Tased to Death

Getty Images
Getty Images

The grisly details of Baron Pikes' violent death are remarkable. There's the fact that Officer Scott Nugent jammed his Taser into the unarmed 21-year-old nine times in 14 minutes. There's the fact that Pikes was handcuffed during each of those 50,000-volt shocks. And there's the fact that witnesses heard Pikes, who was supposedly resisting arrest, plead to Nugent, "You all got me. Please, don't Tase me again."


Then there's the fact that Pikes died in Winnfield, Louisiana, which boasts a stunning history of police corruption. The police chief was previously convicted of drug charges, according to CNN, but got a pardon from the former governor, who is now in prison for racketeering. And the preceding police chief committed suicide in 2005 after being charged with buying votes and other fraud while campaigning for the job.

Nugent joined the force not long after his dad's suicide and has been responsible for 10 of Winnfield's 14 Taser incidents in the last year—12 of which involved black residents like Pikes. And there's more: Pikes is first cousin to Mychal Bell, one of the black high school kids in the Jena 6 who were initially prosecuted for attempted murder in a schoolyard fight that started with white students hanging a noose in a tree.

All of these eye-grabbing facts have drawn the attention of national news media, which has been cued in to Louisiana's special brand of justice since the Jena 6 case. Chicago Tribune reporter Howard Witt has led the way; CNN and others have followed up. But the shocking facts of Pikes' case notwithstanding, death-by-Taser is an increasingly unremarkable story, and one that is hardly confined to Louisiana. It is, sadly, yet another side effect of unnecessarily violent policing tactics deployed in black communities.

Amnesty International has been urging the Justice Department and local police departments to curb their growing Taser use for years. The group documented at least 290 deaths following cops' use of Tasers and similar weapons between June 2001 and September 2007. A Canadian blog, Truth Not Tasers, has compiled a list of 363 North Americans it says have died after being shocked. Another blog, Tasered While Black, keeps a running log of black Americans killed or abused in what it calls "police pre-trial electrocution."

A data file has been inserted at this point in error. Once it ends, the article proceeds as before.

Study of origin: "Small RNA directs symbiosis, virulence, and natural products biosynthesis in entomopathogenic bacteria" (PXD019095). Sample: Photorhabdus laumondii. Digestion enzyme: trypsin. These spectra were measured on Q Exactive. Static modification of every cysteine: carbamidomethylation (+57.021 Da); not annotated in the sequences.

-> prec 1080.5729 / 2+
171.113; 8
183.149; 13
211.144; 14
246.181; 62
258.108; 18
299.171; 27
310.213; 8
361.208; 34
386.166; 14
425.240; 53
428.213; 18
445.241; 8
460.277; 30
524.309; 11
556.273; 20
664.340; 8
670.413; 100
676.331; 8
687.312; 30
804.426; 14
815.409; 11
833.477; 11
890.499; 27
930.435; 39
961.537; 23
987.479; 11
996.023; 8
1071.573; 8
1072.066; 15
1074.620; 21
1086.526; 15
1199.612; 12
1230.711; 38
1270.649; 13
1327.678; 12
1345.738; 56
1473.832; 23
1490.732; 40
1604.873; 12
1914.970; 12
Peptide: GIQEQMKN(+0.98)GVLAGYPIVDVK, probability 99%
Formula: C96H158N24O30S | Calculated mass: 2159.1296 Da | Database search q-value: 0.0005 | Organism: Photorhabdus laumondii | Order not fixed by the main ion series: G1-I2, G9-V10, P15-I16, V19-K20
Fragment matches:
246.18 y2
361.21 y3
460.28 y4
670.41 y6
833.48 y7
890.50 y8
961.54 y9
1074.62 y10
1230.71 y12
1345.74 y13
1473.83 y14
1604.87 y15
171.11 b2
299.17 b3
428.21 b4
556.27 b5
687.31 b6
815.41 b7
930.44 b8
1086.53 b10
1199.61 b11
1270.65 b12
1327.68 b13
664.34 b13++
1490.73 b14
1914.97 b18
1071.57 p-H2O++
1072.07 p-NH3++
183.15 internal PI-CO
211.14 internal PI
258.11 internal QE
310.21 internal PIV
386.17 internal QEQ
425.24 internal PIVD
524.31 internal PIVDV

Ironically, Tasers became popular in police departments as a way to tamp down police shootings. The weapons, known broadly as "conducted energy devices," have proliferated in recent years. According to a June Justice Department report, more than 11,000 law enforcement agencies now use some form of them. The most popular is the Taser X26, manufactured by Taser International of Scottsdale, Ariz.

Taser International has worked hard to muddy the picture on the weapons' safety—and thereby stifled calls for federal regulations governing Taser use, which is now ruled by each department's own use-of-force policy. According to Amnesty, the company has hidden behind at least two studies purporting to prove that conducted energy devices are entirely nonlethal and pose no real harm. The Justice Department's own report echoed those findings, sort of, by declaring that no proof exists of "high risk of serious injury or death" from Taser-like weapons when they're "deployed reasonably" and on healthy adults. The study did, however, acknowledge that questions remain about why some people have died after being Tased.